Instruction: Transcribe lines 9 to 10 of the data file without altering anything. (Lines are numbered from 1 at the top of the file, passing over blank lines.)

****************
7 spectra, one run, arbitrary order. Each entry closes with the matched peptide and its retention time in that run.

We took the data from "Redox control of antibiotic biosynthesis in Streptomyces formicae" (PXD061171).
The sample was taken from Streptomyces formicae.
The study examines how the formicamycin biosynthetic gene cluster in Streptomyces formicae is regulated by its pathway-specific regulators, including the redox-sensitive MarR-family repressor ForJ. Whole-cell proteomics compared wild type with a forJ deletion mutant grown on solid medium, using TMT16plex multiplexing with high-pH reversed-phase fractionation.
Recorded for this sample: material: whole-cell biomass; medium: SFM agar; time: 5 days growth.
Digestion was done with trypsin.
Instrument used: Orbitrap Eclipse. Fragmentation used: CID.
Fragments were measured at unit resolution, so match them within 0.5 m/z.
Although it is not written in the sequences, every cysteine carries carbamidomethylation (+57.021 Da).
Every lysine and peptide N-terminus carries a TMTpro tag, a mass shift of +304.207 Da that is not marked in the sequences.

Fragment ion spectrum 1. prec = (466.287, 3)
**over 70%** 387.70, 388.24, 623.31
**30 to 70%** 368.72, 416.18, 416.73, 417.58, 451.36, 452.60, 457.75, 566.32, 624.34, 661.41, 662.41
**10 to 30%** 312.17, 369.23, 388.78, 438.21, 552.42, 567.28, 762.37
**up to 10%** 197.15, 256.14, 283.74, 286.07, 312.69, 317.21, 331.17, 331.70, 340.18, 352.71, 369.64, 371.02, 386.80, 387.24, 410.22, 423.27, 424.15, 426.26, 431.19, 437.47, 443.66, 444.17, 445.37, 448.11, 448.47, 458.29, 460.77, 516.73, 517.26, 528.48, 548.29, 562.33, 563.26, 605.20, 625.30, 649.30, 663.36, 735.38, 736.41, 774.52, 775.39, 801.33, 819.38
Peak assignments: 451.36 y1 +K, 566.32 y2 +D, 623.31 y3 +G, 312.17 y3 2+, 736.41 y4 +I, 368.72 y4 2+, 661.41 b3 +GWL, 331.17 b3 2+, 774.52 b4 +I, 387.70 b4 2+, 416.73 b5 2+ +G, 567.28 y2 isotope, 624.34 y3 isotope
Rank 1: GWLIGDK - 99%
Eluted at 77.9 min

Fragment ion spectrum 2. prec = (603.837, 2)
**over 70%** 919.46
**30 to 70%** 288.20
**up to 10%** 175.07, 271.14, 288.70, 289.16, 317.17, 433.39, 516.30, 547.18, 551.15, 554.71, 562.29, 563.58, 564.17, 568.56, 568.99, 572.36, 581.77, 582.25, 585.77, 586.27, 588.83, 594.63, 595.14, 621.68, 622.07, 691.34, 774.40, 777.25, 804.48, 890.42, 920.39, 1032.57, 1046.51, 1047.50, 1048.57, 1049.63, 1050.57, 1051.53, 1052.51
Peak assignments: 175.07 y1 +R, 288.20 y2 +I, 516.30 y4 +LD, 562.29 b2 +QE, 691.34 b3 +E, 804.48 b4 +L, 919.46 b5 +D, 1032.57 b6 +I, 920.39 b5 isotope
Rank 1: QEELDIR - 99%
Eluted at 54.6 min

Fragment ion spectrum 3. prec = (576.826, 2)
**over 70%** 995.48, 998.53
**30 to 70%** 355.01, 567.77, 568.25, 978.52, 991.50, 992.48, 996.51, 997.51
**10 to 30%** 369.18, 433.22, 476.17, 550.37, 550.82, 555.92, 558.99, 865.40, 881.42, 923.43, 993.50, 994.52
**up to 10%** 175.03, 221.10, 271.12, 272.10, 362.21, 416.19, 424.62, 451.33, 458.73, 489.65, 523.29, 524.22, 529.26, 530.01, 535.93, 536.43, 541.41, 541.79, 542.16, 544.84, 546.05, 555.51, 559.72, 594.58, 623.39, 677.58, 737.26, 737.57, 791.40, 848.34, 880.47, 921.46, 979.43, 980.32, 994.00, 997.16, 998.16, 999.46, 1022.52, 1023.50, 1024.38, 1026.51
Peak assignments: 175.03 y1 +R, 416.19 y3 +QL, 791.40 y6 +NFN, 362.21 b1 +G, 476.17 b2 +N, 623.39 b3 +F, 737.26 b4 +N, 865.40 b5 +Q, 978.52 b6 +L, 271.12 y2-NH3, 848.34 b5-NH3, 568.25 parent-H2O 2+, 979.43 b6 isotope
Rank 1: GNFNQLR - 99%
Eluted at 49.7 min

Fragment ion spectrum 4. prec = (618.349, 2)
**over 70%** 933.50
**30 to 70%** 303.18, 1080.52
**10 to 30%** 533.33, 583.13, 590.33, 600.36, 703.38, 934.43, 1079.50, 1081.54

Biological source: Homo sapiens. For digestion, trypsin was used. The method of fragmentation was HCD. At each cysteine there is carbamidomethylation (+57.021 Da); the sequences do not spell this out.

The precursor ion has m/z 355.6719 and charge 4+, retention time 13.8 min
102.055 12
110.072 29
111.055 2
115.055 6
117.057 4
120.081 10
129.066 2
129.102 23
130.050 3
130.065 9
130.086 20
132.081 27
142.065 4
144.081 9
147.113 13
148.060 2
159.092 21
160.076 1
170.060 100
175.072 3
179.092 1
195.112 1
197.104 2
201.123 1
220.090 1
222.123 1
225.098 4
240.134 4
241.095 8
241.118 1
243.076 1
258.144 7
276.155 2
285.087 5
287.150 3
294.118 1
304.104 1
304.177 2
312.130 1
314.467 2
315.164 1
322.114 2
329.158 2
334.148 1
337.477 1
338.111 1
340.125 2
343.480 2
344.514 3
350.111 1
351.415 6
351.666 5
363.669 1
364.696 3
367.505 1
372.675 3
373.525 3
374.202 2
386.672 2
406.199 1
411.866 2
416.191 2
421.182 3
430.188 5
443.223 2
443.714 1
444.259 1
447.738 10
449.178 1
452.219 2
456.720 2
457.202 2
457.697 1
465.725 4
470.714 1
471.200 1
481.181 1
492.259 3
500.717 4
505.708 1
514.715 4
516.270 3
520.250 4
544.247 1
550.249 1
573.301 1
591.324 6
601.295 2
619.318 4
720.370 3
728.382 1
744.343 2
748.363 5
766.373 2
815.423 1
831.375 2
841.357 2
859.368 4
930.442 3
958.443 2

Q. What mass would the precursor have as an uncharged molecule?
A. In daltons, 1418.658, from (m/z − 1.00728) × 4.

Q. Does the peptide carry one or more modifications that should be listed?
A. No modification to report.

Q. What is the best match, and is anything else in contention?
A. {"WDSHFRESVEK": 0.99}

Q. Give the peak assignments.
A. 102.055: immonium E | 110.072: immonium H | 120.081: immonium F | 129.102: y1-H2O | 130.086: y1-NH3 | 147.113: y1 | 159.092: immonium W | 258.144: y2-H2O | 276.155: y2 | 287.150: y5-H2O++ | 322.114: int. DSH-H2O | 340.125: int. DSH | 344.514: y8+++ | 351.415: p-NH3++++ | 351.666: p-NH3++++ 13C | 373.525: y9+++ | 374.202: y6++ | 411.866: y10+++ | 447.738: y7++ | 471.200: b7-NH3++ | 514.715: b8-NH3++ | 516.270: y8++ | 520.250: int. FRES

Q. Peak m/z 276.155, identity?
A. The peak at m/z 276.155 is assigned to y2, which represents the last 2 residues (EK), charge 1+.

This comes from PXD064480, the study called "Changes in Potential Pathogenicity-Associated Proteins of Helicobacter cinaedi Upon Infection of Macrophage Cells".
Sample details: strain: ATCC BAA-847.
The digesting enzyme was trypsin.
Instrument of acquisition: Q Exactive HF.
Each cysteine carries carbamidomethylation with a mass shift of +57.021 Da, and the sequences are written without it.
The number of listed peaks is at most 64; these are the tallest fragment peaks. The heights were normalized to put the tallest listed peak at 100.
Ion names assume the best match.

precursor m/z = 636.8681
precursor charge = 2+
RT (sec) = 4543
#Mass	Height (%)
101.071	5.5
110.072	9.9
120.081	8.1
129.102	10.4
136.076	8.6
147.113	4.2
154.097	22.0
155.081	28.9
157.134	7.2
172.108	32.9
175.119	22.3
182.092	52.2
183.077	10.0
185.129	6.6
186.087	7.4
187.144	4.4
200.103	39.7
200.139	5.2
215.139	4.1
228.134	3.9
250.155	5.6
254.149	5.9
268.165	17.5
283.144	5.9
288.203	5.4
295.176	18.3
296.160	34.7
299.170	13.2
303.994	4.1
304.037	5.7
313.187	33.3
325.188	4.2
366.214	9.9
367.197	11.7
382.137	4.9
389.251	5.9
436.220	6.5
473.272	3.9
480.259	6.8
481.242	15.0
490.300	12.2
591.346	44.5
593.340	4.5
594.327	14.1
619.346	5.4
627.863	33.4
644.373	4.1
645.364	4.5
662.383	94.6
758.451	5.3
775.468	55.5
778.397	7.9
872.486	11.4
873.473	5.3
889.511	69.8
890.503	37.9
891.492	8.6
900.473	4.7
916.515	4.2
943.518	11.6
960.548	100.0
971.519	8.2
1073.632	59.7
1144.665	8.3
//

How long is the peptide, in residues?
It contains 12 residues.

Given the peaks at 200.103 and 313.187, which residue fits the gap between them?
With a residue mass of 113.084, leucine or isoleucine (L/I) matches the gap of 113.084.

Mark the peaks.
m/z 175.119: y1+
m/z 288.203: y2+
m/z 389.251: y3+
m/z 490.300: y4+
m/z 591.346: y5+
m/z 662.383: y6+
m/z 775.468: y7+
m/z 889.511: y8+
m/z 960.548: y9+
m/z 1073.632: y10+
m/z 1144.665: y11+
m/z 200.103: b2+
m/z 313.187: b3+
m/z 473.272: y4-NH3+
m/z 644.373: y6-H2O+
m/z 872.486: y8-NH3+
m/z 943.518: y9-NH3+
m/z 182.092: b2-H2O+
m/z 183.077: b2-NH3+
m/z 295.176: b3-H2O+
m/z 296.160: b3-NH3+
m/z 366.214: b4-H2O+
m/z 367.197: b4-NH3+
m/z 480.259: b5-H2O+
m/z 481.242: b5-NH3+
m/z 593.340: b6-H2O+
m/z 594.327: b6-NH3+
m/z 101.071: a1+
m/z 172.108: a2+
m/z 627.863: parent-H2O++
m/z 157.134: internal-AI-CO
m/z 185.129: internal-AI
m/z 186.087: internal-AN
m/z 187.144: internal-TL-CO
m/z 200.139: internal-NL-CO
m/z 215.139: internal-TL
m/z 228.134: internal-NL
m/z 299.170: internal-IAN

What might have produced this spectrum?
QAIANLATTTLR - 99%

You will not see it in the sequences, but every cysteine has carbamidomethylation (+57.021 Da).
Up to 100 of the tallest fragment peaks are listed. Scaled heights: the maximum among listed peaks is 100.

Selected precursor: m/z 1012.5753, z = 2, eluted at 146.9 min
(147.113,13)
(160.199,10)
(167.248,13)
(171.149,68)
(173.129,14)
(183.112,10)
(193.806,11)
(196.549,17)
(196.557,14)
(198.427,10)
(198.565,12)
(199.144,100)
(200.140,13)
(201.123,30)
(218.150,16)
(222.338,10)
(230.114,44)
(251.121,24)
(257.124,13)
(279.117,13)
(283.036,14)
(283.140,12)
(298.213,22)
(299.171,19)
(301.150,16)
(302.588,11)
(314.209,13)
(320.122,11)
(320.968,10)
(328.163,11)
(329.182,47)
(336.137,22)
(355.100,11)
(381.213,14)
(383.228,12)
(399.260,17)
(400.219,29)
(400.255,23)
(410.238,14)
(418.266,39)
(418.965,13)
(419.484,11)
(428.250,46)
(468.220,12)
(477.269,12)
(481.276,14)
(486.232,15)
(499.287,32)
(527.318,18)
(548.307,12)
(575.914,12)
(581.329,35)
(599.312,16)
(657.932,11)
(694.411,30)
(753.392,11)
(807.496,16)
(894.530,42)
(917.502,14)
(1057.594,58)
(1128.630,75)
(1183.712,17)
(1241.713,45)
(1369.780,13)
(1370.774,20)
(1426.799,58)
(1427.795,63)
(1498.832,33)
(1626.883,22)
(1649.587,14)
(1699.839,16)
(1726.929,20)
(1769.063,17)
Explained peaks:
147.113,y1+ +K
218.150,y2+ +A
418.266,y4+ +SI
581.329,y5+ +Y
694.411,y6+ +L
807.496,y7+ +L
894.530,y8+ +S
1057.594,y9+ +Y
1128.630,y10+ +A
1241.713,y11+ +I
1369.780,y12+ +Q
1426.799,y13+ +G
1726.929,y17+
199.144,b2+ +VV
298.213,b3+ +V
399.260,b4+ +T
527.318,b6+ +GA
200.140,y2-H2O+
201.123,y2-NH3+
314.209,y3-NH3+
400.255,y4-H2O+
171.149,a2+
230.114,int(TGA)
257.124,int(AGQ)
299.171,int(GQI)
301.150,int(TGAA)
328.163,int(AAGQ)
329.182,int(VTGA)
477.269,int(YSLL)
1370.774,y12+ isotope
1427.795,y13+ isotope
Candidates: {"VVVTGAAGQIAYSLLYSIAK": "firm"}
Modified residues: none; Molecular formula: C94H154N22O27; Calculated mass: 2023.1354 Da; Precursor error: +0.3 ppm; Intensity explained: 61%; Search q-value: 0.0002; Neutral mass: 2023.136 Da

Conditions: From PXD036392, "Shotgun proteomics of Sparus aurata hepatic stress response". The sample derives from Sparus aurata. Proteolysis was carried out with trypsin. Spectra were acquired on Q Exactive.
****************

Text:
Although it is not written in the sequences, every cysteine carries carbamidomethylation (+57.021 Da).
Every lysine and peptide N-terminus carries a TMTpro tag, a mass shift of +304.207 Da that is not marked in the sequences.